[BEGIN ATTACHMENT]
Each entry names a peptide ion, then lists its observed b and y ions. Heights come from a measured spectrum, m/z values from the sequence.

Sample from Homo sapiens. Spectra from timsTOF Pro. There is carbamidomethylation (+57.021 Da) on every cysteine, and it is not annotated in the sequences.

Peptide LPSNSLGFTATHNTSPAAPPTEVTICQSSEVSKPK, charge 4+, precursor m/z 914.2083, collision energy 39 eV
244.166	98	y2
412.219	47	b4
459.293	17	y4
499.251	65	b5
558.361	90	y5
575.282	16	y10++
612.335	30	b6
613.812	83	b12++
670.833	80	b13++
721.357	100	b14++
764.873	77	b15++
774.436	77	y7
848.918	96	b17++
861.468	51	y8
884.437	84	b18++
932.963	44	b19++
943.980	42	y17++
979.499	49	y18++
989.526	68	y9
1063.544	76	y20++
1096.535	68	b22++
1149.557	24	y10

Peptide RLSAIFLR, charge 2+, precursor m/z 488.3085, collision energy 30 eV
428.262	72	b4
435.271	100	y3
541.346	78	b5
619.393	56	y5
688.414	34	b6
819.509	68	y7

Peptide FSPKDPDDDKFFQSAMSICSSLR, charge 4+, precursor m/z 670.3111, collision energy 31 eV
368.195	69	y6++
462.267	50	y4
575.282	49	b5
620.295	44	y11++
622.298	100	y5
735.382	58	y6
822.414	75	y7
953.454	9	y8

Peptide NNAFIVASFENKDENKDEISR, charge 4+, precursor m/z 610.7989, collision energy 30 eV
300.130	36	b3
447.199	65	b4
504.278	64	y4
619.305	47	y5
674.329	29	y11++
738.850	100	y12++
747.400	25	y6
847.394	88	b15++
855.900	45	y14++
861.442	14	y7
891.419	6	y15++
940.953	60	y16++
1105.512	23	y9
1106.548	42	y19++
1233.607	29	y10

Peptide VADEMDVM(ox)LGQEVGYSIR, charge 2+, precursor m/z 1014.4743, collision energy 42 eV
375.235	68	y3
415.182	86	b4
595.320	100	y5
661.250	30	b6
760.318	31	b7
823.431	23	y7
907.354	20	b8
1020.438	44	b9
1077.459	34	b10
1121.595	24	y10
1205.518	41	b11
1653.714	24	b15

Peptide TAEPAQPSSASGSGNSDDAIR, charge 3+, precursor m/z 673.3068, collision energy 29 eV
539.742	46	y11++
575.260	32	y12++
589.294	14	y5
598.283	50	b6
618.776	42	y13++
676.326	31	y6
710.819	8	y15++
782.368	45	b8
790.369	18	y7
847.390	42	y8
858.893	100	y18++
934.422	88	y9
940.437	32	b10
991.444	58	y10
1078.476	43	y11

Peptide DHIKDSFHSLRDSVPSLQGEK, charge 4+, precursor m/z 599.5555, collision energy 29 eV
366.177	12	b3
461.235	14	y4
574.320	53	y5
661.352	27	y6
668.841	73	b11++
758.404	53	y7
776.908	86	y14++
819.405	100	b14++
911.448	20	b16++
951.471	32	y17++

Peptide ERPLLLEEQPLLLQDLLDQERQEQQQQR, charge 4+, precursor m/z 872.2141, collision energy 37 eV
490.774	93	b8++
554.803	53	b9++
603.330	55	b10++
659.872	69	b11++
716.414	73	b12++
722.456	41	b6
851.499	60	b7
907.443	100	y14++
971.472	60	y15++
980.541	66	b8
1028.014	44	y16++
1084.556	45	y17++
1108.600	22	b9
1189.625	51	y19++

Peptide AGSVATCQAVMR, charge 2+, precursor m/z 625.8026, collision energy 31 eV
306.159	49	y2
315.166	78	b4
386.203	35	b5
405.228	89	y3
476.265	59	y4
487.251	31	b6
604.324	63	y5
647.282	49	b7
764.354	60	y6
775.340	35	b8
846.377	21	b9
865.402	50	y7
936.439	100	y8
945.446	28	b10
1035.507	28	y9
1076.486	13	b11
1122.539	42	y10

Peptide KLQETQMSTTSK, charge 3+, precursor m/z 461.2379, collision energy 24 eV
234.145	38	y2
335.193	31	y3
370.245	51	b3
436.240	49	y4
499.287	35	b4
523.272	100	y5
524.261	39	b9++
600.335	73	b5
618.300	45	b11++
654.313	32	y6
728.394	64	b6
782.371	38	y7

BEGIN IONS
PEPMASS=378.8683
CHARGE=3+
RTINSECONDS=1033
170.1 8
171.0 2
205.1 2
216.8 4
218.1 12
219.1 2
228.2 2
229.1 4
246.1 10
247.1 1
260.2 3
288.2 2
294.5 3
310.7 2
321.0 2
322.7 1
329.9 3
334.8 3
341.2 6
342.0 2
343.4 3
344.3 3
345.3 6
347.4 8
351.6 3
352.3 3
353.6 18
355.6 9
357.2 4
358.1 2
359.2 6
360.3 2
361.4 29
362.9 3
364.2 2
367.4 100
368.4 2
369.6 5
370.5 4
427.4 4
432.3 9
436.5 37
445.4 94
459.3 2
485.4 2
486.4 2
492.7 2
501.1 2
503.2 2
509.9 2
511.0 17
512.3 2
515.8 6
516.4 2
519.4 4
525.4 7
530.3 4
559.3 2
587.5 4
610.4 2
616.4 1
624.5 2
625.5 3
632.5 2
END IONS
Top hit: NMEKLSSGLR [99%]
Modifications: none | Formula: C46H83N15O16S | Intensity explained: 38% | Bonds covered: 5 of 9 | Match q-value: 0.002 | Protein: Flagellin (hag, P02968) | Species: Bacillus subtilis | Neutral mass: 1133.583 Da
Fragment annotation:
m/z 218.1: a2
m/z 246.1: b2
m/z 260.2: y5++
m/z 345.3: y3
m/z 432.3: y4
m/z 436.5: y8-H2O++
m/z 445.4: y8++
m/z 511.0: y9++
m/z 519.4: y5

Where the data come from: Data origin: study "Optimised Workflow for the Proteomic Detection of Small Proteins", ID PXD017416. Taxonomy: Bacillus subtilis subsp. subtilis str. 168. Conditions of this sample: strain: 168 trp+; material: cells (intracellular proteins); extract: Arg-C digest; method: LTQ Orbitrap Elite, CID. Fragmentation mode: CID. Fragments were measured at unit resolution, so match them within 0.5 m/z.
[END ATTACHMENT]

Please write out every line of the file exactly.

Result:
Each entry names a peptide ion, then lists its observed b and y ions. Heights come from a measured spectrum, m/z values from the sequence.

Sample from Homo sapiens. Spectra from timsTOF Pro. There is carbamidomethylation (+57.021 Da) on every cysteine, and it is not annotated in the sequences.

Peptide LPSNSLGFTATHNTSPAAPPTEVTICQSSEVSKPK, charge 4+, precursor m/z 914.2083, collision energy 39 eV
244.166	98	y2
412.219	47	b4
459.293	17	y4
499.251	65	b5
558.361	90	y5
575.282	16	y10++
612.335	30	b6
613.812	83	b12++
670.833	80	b13++
721.357	100	b14++
764.873	77	b15++
774.436	77	y7
848.918	96	b17++
861.468	51	y8
884.437	84	b18++
932.963	44	b19++
943.980	42	y17++
979.499	49	y18++
989.526	68	y9
1063.544	76	y20++
1096.535	68	b22++
1149.557	24	y10

Peptide RLSAIFLR, charge 2+, precursor m/z 488.3085, collision energy 30 eV
428.262	72	b4
435.271	100	y3
541.346	78	b5
619.393	56	y5
688.414	34	b6
819.509	68	y7

Peptide FSPKDPDDDKFFQSAMSICSSLR, charge 4+, precursor m/z 670.3111, collision energy 31 eV
368.195	69	y6++
462.267	50	y4
575.282	49	b5
620.295	44	y11++
622.298	100	y5
735.382	58	y6
822.414	75	y7
953.454	9	y8

Peptide NNAFIVASFENKDENKDEISR, charge 4+, precursor m/z 610.7989, collision energy 30 eV
300.130	36	b3
447.199	65	b4
504.278	64	y4
619.305	47	y5
674.329	29	y11++
738.850	100	y12++
747.400	25	y6
847.394	88	b15++
855.900	45	y14++
861.442	14	y7
891.419	6	y15++
940.953	60	y16++
1105.512	23	y9
1106.548	42	y19++
1233.607	29	y10

Peptide VADEMDVM(ox)LGQEVGYSIR, charge 2+, precursor m/z 1014.4743, collision energy 42 eV
375.235	68	y3
415.182	86	b4
595.320	100	y5
661.250	30	b6
760.318	31	b7
823.431	23	y7
907.354	20	b8
1020.438	44	b9
1077.459	34	b10
1121.595	24	y10
1205.518	41	b11
1653.714	24	b15

Peptide TAEPAQPSSASGSGNSDDAIR, charge 3+, precursor m/z 673.3068, collision energy 29 eV
539.742	46	y11++
575.260	32	y12++
589.294	14	y5
598.283	50	b6
618.776	42	y13++
676.326	31	y6
710.819	8	y15++
782.368	45	b8
790.369	18	y7
847.390	42	y8
858.893	100	y18++
934.422	88	y9
940.437	32	b10
991.444	58	y10
1078.476	43	y11

Peptide DHIKDSFHSLRDSVPSLQGEK, charge 4+, precursor m/z 599.5555, collision energy 29 eV
366.177	12	b3
461.235	14	y4
574.320	53	y5
661.352	27	y6
668.841	73	b11++
758.404	53	y7
776.908	86	y14++
819.405	100	b14++
911.448	20	b16++
951.471	32	y17++

Peptide ERPLLLEEQPLLLQDLLDQERQEQQQQR, charge 4+, precursor m/z 872.2141, collision energy 37 eV
490.774	93	b8++
554.803	53	b9++
603.330	55	b10++
659.872	69	b11++
716.414	73	b12++
722.456	41	b6
851.499	60	b7
907.443	100	y14++
971.472	60	y15++
980.541	66	b8
1028.014	44	y16++
1084.556	45	y17++
1108.600	22	b9
1189.625	51	y19++

Peptide AGSVATCQAVMR, charge 2+, precursor m/z 625.8026, collision energy 31 eV
306.159	49	y2
315.166	78	b4
386.203	35	b5
405.228	89	y3
476.265	59	y4
487.251	31	b6
604.324	63	y5
647.282	49	b7
764.354	60	y6
775.340	35	b8
846.377	21	b9
865.402	50	y7
936.439	100	y8
945.446	28	b10
1035.507	28	y9
1076.486	13	b11
1122.539	42	y10

Peptide KLQETQMSTTSK, charge 3+, precursor m/z 461.2379, collision energy 24 eV
234.145	38	y2
335.193	31	y3
370.245	51	b3
436.240	49	y4
499.287	35	b4
523.272	100	y5
524.261	39	b9++
600.335	73	b5
618.300	45	b11++
654.313	32	y6
728.394	64	b6
782.371	38	y7

BEGIN IONS
PEPMASS=378.8683
CHARGE=3+
RTINSECONDS=1033
170.1 8
171.0 2
205.1 2
216.8 4
218.1 12
219.1 2
228.2 2
229.1 4
246.1 10
247.1 1
260.2 3
288.2 2
294.5 3
310.7 2
321.0 2
322.7 1
329.9 3
334.8 3
341.2 6
342.0 2
343.4 3
344.3 3
345.3 6
347.4 8
351.6 3
352.3 3
353.6 18
355.6 9
357.2 4
358.1 2
359.2 6
360.3 2
361.4 29
362.9 3
364.2 2
367.4 100
368.4 2
369.6 5
370.5 4
427.4 4
432.3 9
436.5 37
445.4 94
459.3 2
485.4 2
486.4 2
492.7 2
501.1 2
503.2 2
509.9 2
511.0 17
512.3 2
515.8 6
516.4 2
519.4 4
525.4 7
530.3 4
559.3 2
587.5 4
610.4 2
616.4 1
624.5 2
625.5 3
632.5 2
END IONS
Top hit: NMEKLSSGLR [99%]
Modifications: none | Formula: C46H83N15O16S | Intensity explained: 38% | Bonds covered: 5 of 9 | Match q-value: 0.002 | Protein: Flagellin (hag, P02968) | Species: Bacillus subtilis | Neutral mass: 1133.583 Da
Fragment annotation:
m/z 218.1: a2
m/z 246.1: b2
m/z 260.2: y5++
m/z 345.3: y3
m/z 432.3: y4
m/z 436.5: y8-H2O++
m/z 445.4: y8++
m/z 511.0: y9++
m/z 519.4: y5

Where the data come from: Data origin: study "Optimised Workflow for the Proteomic Detection of Small Proteins", ID PXD017416. Taxonomy: Bacillus subtilis subsp. subtilis str. 168. Conditions of this sample: strain: 168 trp+; material: cells (intracellular proteins); extract: Arg-C digest; method: LTQ Orbitrap Elite, CID. Fragmentation mode: CID. Fragments were measured at unit resolution, so match them within 0.5 m/z.